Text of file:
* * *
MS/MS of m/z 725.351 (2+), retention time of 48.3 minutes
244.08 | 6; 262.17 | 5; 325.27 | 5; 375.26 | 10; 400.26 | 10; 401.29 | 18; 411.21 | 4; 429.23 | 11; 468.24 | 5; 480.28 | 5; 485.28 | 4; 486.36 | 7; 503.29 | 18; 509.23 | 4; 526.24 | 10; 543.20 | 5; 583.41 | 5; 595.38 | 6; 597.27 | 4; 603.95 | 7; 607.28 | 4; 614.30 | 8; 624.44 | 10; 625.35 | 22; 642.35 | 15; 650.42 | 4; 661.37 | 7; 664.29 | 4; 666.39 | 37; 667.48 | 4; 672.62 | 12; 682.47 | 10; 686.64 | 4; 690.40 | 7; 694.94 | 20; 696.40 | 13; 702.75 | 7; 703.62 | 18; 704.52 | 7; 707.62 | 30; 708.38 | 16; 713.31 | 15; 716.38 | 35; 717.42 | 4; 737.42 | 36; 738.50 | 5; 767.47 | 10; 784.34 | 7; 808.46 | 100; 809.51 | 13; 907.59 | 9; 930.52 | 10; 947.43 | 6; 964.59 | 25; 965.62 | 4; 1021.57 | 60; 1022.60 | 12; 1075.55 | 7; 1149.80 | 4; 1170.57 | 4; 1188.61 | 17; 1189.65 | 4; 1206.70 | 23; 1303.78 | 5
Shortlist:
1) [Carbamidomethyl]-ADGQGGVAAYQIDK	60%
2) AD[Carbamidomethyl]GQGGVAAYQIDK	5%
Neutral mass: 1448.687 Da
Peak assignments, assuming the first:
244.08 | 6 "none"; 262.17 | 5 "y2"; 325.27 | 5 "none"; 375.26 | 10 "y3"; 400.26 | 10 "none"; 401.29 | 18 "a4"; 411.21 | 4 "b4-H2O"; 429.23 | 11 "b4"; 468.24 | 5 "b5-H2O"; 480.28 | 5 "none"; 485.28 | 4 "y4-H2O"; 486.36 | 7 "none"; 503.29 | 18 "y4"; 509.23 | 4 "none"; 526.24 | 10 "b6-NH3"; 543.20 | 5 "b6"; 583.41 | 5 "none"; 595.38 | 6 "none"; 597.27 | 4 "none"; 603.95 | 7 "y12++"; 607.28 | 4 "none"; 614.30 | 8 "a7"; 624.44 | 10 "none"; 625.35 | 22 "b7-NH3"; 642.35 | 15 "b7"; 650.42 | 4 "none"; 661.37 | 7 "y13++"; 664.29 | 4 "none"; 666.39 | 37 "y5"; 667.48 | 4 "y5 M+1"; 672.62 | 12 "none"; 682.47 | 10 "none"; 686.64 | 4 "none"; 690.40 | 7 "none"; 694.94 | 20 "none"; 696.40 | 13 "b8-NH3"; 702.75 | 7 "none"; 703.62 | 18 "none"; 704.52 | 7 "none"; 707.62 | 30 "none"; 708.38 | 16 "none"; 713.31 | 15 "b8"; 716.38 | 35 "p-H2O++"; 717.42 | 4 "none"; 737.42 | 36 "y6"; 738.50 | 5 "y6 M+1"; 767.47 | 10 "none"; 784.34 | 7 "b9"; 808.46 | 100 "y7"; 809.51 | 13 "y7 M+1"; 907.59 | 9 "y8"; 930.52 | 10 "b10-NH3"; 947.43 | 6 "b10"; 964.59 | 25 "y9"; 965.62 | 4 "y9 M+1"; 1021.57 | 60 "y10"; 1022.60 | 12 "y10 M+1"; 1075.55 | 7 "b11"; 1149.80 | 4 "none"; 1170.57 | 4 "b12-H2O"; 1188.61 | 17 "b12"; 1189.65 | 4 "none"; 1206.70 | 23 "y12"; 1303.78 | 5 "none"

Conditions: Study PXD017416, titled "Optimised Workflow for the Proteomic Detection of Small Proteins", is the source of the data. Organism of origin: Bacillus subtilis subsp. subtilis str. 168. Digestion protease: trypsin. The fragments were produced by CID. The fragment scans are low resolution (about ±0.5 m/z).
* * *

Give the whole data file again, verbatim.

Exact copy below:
MS/MS of m/z 725.351 (2+), retention time of 48.3 minutes
244.08 | 6; 262.17 | 5; 325.27 | 5; 375.26 | 10; 400.26 | 10; 401.29 | 18; 411.21 | 4; 429.23 | 11; 468.24 | 5; 480.28 | 5; 485.28 | 4; 486.36 | 7; 503.29 | 18; 509.23 | 4; 526.24 | 10; 543.20 | 5; 583.41 | 5; 595.38 | 6; 597.27 | 4; 603.95 | 7; 607.28 | 4; 614.30 | 8; 624.44 | 10; 625.35 | 22; 642.35 | 15; 650.42 | 4; 661.37 | 7; 664.29 | 4; 666.39 | 37; 667.48 | 4; 672.62 | 12; 682.47 | 10; 686.64 | 4; 690.40 | 7; 694.94 | 20; 696.40 | 13; 702.75 | 7; 703.62 | 18; 704.52 | 7; 707.62 | 30; 708.38 | 16; 713.31 | 15; 716.38 | 35; 717.42 | 4; 737.42 | 36; 738.50 | 5; 767.47 | 10; 784.34 | 7; 808.46 | 100; 809.51 | 13; 907.59 | 9; 930.52 | 10; 947.43 | 6; 964.59 | 25; 965.62 | 4; 1021.57 | 60; 1022.60 | 12; 1075.55 | 7; 1149.80 | 4; 1170.57 | 4; 1188.61 | 17; 1189.65 | 4; 1206.70 | 23; 1303.78 | 5
Shortlist:
1) [Carbamidomethyl]-ADGQGGVAAYQIDK	60%
2) AD[Carbamidomethyl]GQGGVAAYQIDK	5%
Neutral mass: 1448.687 Da
Peak assignments, assuming the first:
244.08 | 6 "none"; 262.17 | 5 "y2"; 325.27 | 5 "none"; 375.26 | 10 "y3"; 400.26 | 10 "none"; 401.29 | 18 "a4"; 411.21 | 4 "b4-H2O"; 429.23 | 11 "b4"; 468.24 | 5 "b5-H2O"; 480.28 | 5 "none"; 485.28 | 4 "y4-H2O"; 486.36 | 7 "none"; 503.29 | 18 "y4"; 509.23 | 4 "none"; 526.24 | 10 "b6-NH3"; 543.20 | 5 "b6"; 583.41 | 5 "none"; 595.38 | 6 "none"; 597.27 | 4 "none"; 603.95 | 7 "y12++"; 607.28 | 4 "none"; 614.30 | 8 "a7"; 624.44 | 10 "none"; 625.35 | 22 "b7-NH3"; 642.35 | 15 "b7"; 650.42 | 4 "none"; 661.37 | 7 "y13++"; 664.29 | 4 "none"; 666.39 | 37 "y5"; 667.48 | 4 "y5 M+1"; 672.62 | 12 "none"; 682.47 | 10 "none"; 686.64 | 4 "none"; 690.40 | 7 "none"; 694.94 | 20 "none"; 696.40 | 13 "b8-NH3"; 702.75 | 7 "none"; 703.62 | 18 "none"; 704.52 | 7 "none"; 707.62 | 30 "none"; 708.38 | 16 "none"; 713.31 | 15 "b8"; 716.38 | 35 "p-H2O++"; 717.42 | 4 "none"; 737.42 | 36 "y6"; 738.50 | 5 "y6 M+1"; 767.47 | 10 "none"; 784.34 | 7 "b9"; 808.46 | 100 "y7"; 809.51 | 13 "y7 M+1"; 907.59 | 9 "y8"; 930.52 | 10 "b10-NH3"; 947.43 | 6 "b10"; 964.59 | 25 "y9"; 965.62 | 4 "y9 M+1"; 1021.57 | 60 "y10"; 1022.60 | 12 "y10 M+1"; 1075.55 | 7 "b11"; 1149.80 | 4 "none"; 1170.57 | 4 "b12-H2O"; 1188.61 | 17 "b12"; 1189.65 | 4 "none"; 1206.70 | 23 "y12"; 1303.78 | 5 "none"

Conditions: Study PXD017416, titled "Optimised Workflow for the Proteomic Detection of Small Proteins", is the source of the data. Organism of origin: Bacillus subtilis subsp. subtilis str. 168. Digestion protease: trypsin. The fragments were produced by CID. The fragment scans are low resolution (about ±0.5 m/z).